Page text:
254. Remember Not, O God

1 Remember not, O God,
the sins of long ago;
in tender mercy visit us,
distressed and humbled low.

2 O Lord, our Savior, help,
and glorify your name;
deliver us from all our sins
and take away our shame.

3 Then, safe within your fold,
we will exalt your name;
our thankful hearts with songs of joy
your goodness will proclaim.

Text Information
First Line: Remember not, O God
Title: Remember Not, O God
Publication Date: 1987
Meter: SM
Scripture: Psalm 79
Topic: Confession and Forgiveness
Source: Psalter, 1912
Language: English
Tune Information
Name: GORTON
Composer: Ludwig von Beethoven (1807, adapt.)
Meter: SM
Key: A♭ Major


Text Information:

Scripture References:
st.1 = Ps. 79:8
st.2 = Ps. 79:9
st.3 = Ps. 79:13

A versification of part of Psalm 79, "Remember Not, O God" comes from the 1912 Psalter with minor alterations. In lament style, this prayer asks for deliverance from sin and then vows to praise God forever. See PHH 79 for further commentary on Psalm 79.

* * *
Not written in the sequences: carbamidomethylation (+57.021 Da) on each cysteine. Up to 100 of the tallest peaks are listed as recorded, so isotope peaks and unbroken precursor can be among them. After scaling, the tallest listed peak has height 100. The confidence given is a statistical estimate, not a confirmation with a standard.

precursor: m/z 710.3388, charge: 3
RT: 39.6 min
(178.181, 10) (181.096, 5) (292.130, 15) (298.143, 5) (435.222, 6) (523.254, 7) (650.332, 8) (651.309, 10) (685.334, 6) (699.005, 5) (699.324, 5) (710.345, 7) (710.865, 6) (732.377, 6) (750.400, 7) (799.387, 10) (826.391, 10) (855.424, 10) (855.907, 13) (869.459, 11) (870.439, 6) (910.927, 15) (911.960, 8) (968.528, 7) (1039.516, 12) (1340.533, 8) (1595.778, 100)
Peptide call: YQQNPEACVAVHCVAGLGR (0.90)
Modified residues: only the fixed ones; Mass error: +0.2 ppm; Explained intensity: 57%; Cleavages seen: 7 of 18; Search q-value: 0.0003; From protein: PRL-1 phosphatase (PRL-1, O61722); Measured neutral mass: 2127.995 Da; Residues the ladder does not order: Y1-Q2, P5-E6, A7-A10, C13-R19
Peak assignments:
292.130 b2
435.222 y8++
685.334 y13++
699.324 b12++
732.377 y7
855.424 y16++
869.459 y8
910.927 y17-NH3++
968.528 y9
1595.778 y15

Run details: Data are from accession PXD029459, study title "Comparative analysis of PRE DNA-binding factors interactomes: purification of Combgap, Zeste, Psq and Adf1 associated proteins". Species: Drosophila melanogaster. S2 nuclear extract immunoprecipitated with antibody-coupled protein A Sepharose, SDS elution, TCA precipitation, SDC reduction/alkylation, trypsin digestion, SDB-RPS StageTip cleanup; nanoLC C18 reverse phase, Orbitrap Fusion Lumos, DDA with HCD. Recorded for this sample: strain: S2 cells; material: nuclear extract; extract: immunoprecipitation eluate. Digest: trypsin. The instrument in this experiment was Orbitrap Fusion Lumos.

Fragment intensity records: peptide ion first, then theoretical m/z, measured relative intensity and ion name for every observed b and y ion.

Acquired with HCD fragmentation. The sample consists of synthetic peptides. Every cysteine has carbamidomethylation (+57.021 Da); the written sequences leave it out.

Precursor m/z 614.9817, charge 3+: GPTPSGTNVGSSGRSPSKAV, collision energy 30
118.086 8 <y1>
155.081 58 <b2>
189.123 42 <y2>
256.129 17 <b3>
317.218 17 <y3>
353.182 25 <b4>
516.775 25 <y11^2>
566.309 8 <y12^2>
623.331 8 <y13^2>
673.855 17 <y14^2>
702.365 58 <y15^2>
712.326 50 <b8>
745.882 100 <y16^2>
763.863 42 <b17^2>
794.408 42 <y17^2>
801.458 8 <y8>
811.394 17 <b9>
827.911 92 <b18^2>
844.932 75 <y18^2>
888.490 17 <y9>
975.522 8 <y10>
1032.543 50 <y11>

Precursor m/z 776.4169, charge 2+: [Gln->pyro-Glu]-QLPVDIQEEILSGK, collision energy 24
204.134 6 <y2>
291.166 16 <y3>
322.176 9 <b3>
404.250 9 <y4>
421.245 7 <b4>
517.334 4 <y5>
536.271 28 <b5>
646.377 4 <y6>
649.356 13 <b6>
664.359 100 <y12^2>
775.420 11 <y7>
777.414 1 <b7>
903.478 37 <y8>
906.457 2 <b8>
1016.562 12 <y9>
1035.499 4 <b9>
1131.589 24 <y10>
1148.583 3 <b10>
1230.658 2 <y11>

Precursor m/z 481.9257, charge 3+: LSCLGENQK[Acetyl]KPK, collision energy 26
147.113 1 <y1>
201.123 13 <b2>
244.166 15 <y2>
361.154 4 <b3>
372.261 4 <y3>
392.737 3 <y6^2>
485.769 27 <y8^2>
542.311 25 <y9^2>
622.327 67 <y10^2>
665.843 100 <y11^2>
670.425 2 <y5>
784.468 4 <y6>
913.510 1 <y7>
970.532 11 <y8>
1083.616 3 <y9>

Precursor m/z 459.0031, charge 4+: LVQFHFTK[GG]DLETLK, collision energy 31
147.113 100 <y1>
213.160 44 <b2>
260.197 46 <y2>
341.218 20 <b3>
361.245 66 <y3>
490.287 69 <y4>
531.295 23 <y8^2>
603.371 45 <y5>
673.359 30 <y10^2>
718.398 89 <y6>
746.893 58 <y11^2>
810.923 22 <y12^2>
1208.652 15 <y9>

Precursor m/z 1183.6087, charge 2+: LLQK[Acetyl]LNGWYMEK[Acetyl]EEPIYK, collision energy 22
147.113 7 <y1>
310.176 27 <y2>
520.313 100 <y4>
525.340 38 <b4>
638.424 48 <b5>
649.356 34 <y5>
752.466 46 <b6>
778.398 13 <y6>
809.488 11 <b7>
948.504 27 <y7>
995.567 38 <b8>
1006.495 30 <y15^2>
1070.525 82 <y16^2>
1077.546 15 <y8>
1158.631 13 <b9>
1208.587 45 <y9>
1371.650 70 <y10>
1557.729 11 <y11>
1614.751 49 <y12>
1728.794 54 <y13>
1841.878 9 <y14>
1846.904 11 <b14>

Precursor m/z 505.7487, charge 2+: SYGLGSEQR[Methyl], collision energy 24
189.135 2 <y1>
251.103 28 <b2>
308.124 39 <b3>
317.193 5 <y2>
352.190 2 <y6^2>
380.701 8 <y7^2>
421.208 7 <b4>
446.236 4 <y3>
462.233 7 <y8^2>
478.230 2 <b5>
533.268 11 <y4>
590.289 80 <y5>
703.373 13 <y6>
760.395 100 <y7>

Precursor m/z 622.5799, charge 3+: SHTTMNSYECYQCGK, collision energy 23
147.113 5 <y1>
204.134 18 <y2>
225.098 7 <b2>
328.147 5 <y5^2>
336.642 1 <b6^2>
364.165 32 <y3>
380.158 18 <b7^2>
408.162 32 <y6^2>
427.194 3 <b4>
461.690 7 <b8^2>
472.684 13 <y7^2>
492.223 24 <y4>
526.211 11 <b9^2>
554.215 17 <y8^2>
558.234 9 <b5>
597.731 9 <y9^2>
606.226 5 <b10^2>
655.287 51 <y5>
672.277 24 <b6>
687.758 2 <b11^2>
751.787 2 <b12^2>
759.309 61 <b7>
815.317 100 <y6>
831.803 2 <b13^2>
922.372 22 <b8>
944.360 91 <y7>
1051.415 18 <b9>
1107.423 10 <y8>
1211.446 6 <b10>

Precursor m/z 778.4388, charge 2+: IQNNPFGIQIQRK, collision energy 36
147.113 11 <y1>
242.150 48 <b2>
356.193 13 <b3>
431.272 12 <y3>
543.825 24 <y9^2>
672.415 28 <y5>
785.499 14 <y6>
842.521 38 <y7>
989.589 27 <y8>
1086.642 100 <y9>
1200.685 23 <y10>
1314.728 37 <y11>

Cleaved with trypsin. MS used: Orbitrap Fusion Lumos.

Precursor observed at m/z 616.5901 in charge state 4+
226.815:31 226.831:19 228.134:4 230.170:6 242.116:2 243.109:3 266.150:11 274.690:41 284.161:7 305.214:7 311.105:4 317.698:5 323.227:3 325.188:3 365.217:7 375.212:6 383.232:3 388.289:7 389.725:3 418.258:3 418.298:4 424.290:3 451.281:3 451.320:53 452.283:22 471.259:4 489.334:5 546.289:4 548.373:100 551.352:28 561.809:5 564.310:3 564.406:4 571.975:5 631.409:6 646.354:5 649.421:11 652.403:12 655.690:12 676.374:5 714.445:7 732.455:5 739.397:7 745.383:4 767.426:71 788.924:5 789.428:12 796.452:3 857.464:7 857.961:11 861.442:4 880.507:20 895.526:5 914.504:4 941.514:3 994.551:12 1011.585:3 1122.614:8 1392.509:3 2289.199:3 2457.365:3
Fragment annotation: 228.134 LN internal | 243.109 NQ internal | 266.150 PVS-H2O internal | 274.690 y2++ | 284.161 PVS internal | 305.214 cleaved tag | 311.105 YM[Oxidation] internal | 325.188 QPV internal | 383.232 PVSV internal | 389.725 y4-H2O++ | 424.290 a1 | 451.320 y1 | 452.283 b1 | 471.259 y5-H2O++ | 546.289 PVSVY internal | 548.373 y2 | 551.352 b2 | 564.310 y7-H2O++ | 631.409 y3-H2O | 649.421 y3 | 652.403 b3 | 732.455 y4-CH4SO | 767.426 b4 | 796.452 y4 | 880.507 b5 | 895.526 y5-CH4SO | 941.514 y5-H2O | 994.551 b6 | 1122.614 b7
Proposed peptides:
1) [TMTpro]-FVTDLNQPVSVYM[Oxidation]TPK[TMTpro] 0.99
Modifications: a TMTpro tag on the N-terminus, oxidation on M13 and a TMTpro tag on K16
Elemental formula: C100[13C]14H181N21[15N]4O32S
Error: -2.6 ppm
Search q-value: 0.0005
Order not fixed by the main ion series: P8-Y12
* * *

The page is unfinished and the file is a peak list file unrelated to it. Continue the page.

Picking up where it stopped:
Liturgical Use:
Service of confession and forgiveness. See also PHH 79.

--Psalter Hymnal Handbook

Tune Information:

The tune GORTON derives from the second movement of Ludwig van Beethoven's Piano Sonata No. 23, Opus 57 (1807); however, the arranger and any significance to the tune title are unknown. GORTON was published with this versification of Psalm 79 in the 1912 Psalter. Sing this tune in parts, beginning very quietly and building to a fuller sound on each successive stanza. Try the first stanza in parts but unaccompanied after a chord or two on the organ to get the congregation started. Sing two long lines for each stanza.

A giant in the history of music, Beethoven (b. Bonn, Germany, 1770; d. Vienna, Austria, 1827) progressed from early musical promise to worldwide, lasting fame. By the age of fourteen he was an accomplished viola and organ player, but he became famous primarily because of his compositions, including nine symphonies, eleven overtures, thirty piano sonatas, sixteen string quartets, the Mass in C, and the Missa Solemnis. He wrote no music for congregational use, but various arrangers, including Gardiner (PHH 1ll), adapted some of his musical themes as hymn tunes; the most famous of these is ODE TO JOY from the Ninth Symphony. Although it would appear that the great calamity of Beethoven's life was his loss of hearing, which turned to total deafness during the last decade of his life, he composed his greatest works during this period.

--Psalter Hymnal Handbook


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